05 May Commentary: Cinco de Mayo – A Celebration of Latinx Revindication in the U.S.
Mariachi band plays during the celebration of Cinco de Mayo organized by the Comité Latino of East Palo Alto. (Manuel Ortiz / Peninsula 360 Press via California Black Media)
Anna Lee Mraz | Special to California Black Media Partners
The fifth of May, Cinco de Mayo, is a holiday that celebrates the Battle of Puebla, which took place in 1862 near the Mexican city of Puebla. On this day, the Mexican army, led by General Ignacio Zaragoza, defeated the French in their attempt to take over the country.
While this date is not widely celebrated in Mexico, except for perhaps in Puebla itself, it has become a popular holiday in the United States.
It’s a common misconception that Cinco de Mayo celebrates Mexico’s independence. In fact, Mexico’s Independence Day is celebrated on Sept. 16.
In 1867, five years after the Mexican army’s victory over the French forces at Puebla, the triumph was first celebrated in the United States, in Texas, where General Zaragoza was born. Later, in 1930, the Mexican consulate in Los Angeles held an official celebration that helped establish the identity of the Mexican and Latin American community in the United States.
During the 1960s and 1970s, the celebration of Cinco de Mayo gained popularity in the United States due to the efforts of the Chicano movement. This movement fought for the civil and human rights of Mexican Americans and played an important role in structuring the Civil Rights Act of 1964.
Celebrating Cinco de Mayo became a way for the Mexican American community to assert their identity and say “We, Mexicans, are here. This is us. We speak Spanish, and this is how we celebrate.”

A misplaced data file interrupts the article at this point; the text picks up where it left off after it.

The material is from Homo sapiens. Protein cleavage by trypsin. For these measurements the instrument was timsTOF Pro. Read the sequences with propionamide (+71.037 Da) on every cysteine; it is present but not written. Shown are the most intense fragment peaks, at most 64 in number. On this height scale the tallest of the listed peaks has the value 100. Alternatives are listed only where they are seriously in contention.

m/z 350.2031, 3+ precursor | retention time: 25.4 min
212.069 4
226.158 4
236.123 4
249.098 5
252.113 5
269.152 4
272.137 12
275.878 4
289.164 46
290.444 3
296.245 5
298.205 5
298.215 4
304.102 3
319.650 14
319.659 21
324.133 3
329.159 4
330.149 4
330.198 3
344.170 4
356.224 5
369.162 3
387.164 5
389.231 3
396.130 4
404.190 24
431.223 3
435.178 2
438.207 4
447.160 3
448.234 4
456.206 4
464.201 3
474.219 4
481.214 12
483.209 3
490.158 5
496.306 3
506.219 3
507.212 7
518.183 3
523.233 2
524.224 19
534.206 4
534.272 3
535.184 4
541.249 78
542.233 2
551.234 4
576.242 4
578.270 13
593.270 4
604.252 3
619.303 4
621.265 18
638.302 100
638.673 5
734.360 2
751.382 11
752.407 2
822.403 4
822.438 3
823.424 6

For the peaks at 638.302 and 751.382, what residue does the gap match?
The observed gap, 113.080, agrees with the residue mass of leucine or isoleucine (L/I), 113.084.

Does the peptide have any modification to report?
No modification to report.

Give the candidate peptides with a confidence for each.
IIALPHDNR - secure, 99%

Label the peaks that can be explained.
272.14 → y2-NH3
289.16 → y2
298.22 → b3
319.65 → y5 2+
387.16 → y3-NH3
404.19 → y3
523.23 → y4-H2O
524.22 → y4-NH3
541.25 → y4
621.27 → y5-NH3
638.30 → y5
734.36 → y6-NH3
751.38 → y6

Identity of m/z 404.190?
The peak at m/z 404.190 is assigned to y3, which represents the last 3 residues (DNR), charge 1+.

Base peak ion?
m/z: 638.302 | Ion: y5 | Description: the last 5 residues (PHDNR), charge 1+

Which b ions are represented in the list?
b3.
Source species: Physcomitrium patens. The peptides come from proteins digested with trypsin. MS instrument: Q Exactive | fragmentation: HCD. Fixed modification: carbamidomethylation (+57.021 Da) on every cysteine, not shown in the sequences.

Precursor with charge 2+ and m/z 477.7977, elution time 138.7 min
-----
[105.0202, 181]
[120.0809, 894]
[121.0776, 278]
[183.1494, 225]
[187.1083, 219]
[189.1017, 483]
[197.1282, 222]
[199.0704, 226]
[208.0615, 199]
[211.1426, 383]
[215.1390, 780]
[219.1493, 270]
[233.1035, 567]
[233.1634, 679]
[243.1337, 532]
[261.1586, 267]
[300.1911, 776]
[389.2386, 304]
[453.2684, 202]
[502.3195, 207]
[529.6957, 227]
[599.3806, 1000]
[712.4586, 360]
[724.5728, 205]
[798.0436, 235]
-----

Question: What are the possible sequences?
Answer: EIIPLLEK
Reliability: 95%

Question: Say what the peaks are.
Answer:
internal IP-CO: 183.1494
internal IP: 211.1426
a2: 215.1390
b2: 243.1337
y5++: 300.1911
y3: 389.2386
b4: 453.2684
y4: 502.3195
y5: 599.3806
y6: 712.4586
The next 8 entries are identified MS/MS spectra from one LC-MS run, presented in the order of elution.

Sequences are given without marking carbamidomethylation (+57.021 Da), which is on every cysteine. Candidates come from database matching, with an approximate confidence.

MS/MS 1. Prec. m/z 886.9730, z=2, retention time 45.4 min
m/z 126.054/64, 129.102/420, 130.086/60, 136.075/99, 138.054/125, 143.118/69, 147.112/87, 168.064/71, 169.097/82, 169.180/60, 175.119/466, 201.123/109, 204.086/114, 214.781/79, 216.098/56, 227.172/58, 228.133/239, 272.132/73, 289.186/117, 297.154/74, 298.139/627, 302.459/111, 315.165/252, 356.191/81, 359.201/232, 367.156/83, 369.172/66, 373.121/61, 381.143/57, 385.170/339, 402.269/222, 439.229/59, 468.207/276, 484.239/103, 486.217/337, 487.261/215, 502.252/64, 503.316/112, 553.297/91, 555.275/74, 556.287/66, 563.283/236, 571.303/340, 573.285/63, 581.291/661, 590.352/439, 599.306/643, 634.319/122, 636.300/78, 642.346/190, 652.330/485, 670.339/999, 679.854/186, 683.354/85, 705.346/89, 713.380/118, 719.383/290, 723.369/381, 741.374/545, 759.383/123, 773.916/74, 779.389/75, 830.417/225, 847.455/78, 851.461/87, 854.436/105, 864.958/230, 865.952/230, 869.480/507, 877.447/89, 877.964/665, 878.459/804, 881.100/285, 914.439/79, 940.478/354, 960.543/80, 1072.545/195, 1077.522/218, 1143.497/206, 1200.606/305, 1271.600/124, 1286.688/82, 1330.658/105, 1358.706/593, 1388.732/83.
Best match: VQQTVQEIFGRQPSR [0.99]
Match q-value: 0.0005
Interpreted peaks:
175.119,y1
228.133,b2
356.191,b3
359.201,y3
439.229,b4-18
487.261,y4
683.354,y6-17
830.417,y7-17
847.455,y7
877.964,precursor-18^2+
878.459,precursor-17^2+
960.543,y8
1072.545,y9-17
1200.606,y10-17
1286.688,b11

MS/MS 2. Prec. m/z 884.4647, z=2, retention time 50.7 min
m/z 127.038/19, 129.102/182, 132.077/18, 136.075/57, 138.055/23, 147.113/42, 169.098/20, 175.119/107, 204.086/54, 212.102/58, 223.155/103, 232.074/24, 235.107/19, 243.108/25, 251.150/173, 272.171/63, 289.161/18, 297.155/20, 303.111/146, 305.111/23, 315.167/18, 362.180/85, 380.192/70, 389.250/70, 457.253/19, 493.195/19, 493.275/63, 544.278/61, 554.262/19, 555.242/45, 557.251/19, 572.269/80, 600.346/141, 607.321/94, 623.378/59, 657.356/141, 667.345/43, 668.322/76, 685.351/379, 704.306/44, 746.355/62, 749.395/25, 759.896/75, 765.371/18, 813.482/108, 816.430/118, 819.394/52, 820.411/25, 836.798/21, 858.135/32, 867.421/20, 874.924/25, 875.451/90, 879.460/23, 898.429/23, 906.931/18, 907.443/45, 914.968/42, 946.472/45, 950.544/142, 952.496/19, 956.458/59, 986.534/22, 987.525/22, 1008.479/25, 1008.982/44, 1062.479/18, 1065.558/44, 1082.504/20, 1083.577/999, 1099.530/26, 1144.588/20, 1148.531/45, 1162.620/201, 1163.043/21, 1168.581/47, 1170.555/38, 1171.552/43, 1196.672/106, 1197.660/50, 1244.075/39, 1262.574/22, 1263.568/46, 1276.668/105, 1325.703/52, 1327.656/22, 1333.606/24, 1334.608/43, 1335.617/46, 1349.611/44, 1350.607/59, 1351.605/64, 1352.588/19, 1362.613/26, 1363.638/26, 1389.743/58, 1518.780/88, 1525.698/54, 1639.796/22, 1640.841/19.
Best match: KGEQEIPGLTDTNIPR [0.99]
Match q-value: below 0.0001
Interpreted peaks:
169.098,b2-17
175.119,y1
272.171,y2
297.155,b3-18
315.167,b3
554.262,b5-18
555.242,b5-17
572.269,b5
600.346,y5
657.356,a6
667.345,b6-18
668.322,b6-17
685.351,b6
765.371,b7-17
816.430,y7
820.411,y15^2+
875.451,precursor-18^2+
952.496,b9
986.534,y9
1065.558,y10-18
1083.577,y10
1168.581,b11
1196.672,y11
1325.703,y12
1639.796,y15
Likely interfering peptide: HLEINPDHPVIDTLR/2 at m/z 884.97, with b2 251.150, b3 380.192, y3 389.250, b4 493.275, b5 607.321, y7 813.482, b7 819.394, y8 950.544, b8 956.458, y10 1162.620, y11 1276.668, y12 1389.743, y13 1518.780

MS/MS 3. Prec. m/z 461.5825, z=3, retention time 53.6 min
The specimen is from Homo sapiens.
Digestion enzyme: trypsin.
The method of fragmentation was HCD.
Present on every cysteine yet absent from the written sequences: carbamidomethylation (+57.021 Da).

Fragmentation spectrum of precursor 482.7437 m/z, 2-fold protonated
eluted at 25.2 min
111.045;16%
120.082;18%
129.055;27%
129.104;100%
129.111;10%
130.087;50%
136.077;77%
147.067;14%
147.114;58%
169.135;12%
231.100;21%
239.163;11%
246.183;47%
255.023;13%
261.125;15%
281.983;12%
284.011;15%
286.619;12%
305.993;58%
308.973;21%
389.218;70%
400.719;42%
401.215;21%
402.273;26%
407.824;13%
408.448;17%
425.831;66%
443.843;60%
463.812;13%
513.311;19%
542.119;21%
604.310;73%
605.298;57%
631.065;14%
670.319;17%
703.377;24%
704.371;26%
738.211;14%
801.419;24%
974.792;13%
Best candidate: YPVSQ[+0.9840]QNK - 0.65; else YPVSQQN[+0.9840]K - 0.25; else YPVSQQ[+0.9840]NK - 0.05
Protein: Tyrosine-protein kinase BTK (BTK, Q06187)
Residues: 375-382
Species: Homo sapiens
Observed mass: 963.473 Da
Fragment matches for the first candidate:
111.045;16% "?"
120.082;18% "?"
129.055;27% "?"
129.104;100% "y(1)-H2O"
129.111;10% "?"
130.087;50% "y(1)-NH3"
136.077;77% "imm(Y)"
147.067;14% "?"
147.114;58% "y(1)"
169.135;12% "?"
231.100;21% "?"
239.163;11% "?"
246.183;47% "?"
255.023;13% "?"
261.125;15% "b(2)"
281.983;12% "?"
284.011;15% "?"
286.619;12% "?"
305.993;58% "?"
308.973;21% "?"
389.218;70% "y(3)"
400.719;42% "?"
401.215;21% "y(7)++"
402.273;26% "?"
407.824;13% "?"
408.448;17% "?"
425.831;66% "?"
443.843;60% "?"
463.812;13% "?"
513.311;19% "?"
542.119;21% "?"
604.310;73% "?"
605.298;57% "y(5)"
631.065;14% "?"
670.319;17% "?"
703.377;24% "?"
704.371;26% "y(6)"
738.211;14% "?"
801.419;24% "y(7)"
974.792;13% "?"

In 1980, as the Chicano movement was gaining momentum, U.S. beer companies began to market Cinco de Mayo through advertising campaigns that encouraged the community to celebrate their identity by consuming their products.
Subsequently, other companies followed suit giving a twist to the meaning of the celebration and redefining it as a celebration of Mexican culture in the United States. As a result, while Cinco de Mayo is now widely celebrated, many people who participate in the festivities are unaware of its origins.
Cinco de Mayo has evolved to become not only a celebration of Mexican culture but also a symbol of the struggle and unity of all oppressed migrant and Latino communities.
This date is typically celebrated with large festivities that feature Mexican music, traditions, art, food, and beverages.
Rubén Ábrica, mayor of East Palo Alto, pointed out in an interview with Peninsula 360 Press that during the celebrations of Cinco de Mayo “people of Mexican descent celebrate their contributions to the American society and join Latino communities affirming their culture, history, and aspirations for justice and equity for the Latinx community and for the people of the United States and around the world.”
Ábrica acknowledged that the celebration of Cinco de Mayo in East Palo Alto retains its historical significance by inspiring the community to stand up for their rights and fight “against racist oppression and inequality. These issues have caused suffering for many people, particularly those who are people of color and other vulnerable groups.
The Cinco de Mayo holiday provides an opportunity to explore themes of freedom, culture, and identity. By challenging stereotypes and rejecting one-dimensional representations of Mexican culture: tropes like sombreros, burros and huaraches.
Undoubtedly, the celebration of Cinco de Mayo has deeper roots than being a celebration where Mexican music is played, it must be more than an excuse to drink tequila or mezcal (but who needs one, right?), or a marketing strategy for beer companies, and where typical food is consumed.
There is more than one good reason to celebrate Cinco de Mayo this year. Acknowledging the value and importance of Mexican Heritage and learning about the rich history of Mexican people in the United States is a worthy endeavor.
Karina Alvarado from Peninsula 360 Press provided information for this article.
This California Black Media report was supported in whole or in part by funding provided by the state of California, administered by the California State Library.